Eviction moratorium continues

Meanwhile, landlords worry

click to enlarge Tenants gather outside their building at in Chicago to protest their new landlord’s plan to evict them. - PHOTO BY M. OSORIO/CHICAGO TRIBUNE
Photo by M. Osorio/Chicago Tribune
Tenants gather outside their building at in Chicago to protest their new landlord’s plan to evict them.

With Gov. JB Pritzker recently extending a moratorium on evictions, tenants who haven't paid rent are largely safe from being removed from premises.

The governor last week extended the eviction ban, first enacted last spring, until late October, the latest in a series of extensions aimed at preventing people who've lost income due to the coronavirus pandemic from losing their homes. Under the governor's order, nonpayment of rent isn't sufficient reason for eviction, although tenants can still be evicted if they pose a threat to health or safety.

The number of eviction lawsuits in Sangamon County has plummeted since the ban took effect six months ago. Between April 1 and Sept. 22 of last year, landlords filed 730 eviction actions in Sangamon County Circuit Court. During the same period this year, the number has dropped to 221.

There is no shortage of people seeking rental assistance.

The city of Springfield has allocated $400,000 in federal funds for rental assistance. The city has put the Springfield Urban League in charge of administering the program and determining eligibility, with a limit of $1,000 in assistance per household. Urban League officials did not return a phone call.

Val Yazell, city economic development director, said that no funds have been distributed yet, but the need is great. More than 620 applications were received in three days when the program started last month, she said. Funding secured so far, she said, isn't enough to meet demand.

"It's a drop in the bucket," Yazell said. "We're hoping for more funding to be able to continue to help."

Landlords are hurting along with tenants. Yazell says she's kept in touch with landlords since the eviction moratorium began and says that they want to work with tenants. "They still are saying, 'Reach out to us,'" Yazell said. "But the longer this goes on unresolved, the worse that's going to be. At some point, landlords still have to make the mortgage payments, they still have to pay property taxes, there's still insurance."

The county extended the deadline to pay the first half of property taxes from June until this month. Despite pandemic, Sangamon County treasurer Joe Aiello said that this year's property tax collections are on pace with past years.

Eviction moratoriums help prevent disease from spreading, according to public health officials. On Sept. 2, the federal Centers For Disease Control installed a nationwide eviction moratorium for tenants who make less than six figures and declare that they've done their best to pay and would be likely be left homeless, or forced to live in close quarters with others, if they are evicted. The federal moratorium, which is under court challenge by the National Apartment Association, is set to expire Dec. 31.

As with the state ban on evictions, the federal moratorium does not relieve tenants of their responsibility to pay rent: At some point, what's owed must be paid, and so tenants eventually could face a reckoning. That worries Michael Durr, a Springfield attorney who represents landlords in eviction proceedings.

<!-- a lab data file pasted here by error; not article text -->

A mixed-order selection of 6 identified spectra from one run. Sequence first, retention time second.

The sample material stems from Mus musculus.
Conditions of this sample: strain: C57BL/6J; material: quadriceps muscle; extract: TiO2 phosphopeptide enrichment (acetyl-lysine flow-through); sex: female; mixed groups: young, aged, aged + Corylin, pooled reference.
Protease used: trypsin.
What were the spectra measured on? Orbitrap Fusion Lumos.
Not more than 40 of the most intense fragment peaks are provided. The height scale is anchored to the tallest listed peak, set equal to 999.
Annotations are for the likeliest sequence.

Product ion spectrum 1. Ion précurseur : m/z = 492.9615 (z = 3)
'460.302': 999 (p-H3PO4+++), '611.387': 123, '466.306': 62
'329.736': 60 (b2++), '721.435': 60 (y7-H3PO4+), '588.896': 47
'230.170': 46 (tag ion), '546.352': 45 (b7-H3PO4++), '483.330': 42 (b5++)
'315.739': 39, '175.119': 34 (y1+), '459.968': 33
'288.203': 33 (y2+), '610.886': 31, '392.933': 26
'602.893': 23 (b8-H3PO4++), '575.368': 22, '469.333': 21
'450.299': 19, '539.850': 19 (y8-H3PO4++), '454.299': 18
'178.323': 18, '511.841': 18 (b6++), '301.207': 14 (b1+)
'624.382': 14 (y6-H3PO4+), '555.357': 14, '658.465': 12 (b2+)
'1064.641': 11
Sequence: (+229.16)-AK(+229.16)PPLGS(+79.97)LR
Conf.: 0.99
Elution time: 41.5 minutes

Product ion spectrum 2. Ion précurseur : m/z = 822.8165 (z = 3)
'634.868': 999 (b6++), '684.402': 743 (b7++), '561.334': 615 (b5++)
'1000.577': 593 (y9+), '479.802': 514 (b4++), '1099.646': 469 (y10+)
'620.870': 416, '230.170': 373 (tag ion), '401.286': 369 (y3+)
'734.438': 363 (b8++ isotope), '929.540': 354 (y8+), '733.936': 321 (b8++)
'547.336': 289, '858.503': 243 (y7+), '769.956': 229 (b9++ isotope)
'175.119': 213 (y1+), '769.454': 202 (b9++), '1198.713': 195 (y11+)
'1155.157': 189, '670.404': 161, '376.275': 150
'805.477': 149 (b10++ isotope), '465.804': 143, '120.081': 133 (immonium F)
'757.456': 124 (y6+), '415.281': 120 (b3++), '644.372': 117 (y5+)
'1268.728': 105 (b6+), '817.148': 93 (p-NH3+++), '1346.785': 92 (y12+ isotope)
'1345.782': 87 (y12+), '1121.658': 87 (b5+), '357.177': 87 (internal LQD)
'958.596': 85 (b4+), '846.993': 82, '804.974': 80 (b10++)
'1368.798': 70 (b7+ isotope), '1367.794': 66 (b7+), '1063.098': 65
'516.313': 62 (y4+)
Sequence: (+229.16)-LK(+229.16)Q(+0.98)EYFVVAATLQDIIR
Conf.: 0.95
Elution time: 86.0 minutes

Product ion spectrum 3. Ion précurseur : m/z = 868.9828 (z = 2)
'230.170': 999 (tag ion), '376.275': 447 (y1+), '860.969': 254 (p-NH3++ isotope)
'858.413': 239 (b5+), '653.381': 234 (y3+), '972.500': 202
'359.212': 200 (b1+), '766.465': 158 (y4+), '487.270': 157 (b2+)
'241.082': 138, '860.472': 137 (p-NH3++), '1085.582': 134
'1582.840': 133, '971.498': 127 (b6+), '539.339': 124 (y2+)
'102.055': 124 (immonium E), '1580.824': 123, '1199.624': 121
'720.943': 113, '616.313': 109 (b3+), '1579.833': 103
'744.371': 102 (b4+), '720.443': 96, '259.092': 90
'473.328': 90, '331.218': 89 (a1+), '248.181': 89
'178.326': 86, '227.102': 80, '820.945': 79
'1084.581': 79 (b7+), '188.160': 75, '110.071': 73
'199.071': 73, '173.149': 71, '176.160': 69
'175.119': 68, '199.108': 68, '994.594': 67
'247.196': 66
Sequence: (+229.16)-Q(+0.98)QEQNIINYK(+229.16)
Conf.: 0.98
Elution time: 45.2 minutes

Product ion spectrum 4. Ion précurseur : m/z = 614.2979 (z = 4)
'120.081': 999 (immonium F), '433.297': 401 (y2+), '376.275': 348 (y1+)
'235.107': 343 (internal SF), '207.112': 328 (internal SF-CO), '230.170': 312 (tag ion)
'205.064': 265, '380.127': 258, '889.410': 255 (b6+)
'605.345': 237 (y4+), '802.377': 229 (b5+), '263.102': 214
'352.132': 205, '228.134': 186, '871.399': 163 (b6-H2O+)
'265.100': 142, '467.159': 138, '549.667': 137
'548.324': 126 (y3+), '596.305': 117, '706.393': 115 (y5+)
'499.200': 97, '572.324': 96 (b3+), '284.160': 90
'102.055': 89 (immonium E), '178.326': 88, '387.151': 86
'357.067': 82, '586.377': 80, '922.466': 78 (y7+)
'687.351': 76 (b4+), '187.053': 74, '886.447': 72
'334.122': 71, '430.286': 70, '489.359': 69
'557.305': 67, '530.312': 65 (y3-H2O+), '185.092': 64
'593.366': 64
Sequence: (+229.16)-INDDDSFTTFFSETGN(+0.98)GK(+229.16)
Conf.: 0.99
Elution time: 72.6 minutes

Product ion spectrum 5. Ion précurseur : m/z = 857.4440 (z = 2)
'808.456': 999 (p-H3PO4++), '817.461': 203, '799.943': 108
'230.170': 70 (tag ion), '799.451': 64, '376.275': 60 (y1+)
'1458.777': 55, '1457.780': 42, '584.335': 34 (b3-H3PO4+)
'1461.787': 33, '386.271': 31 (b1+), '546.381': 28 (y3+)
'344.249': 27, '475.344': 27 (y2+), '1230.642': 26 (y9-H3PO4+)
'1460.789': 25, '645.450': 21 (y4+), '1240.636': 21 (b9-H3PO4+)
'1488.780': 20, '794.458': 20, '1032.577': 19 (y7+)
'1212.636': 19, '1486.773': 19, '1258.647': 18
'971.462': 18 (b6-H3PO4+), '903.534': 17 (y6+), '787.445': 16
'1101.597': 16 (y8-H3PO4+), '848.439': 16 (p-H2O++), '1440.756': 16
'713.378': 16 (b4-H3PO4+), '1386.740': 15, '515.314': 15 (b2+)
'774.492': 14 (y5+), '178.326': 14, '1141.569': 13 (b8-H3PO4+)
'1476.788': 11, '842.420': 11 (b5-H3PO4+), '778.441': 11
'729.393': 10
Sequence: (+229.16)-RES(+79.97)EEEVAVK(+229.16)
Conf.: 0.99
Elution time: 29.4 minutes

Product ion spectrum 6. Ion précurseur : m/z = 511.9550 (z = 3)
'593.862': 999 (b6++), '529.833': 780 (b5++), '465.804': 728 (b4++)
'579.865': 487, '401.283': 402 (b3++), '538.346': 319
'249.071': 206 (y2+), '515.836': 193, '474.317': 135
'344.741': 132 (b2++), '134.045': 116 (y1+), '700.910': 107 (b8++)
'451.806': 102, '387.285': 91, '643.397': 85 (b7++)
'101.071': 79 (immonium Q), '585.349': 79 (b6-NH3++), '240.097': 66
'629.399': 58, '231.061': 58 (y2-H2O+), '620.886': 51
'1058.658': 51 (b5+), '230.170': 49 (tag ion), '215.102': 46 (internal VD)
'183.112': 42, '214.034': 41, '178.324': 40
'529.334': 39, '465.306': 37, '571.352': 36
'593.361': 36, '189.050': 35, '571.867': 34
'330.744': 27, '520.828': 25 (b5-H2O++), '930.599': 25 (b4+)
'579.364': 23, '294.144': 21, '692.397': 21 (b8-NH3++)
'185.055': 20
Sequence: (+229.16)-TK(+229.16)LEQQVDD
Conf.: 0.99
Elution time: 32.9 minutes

Durr sees evictions as carrots as opposed to sticks. Frequently, he says, landlords, once an eviction order is issued, work with tenants, agreeing to accept $50 or so extra each month along with the monthly amount due under the lease. If the tenant lives up to the agreement, the past-due amount is gradually erased, he says, usually in 14 months or so, and the tenant stays put. Otherwise, the eviction order is enforced. "I say, 'This is designed to make you succeed – you've already failed,'" Durr recalls telling tenants. " 'If you want the other side of the coin, here's your notice to vacate.'"

If all goes well, the tenant doesn't have to move and the landlord doesn't have to put the premises on the market. "This win-win has been in this community for years," Durr says. But it can't happen if evictions aren't allowed, he says, and whittling down six months of past-due rent is a far harder task than paying off debts that are far less.

"It's like stages of a cancer or other illness: If we get someone early, if it's $800 or $1,000, it's a totally doable scenario," Durr said. "But now, it's $6,000. This was a solvable problem. But now, because of this kick-the-can-down-the-road philosophy, maybe now, not so much."

Durr says landlords are frustrated, not so much at tenants as at the state's eviction ban, and some are bordering on desperate.

"The media is trying to paint these people as rich," Durr says. "Most of these people are like you and me – it's a small, family-owned business. They own a few properties. It's how they make their living. They supply decent housing to people, by and large."

Landlords, like tenants, have debts and expenses, Durr says. "So, what happens in the end?" he asks. "If it continues and eventually you get the landlord to fail, now you've got the bank taking over. Many, many landlords around here, they're Springfieldians – Sangamon County people. They're local, they're here, they're treating the problems like local people instead of treating tenants like numbers on a balance sheet."

Contact Bruce Rushton at brushton@illinoistimes.com.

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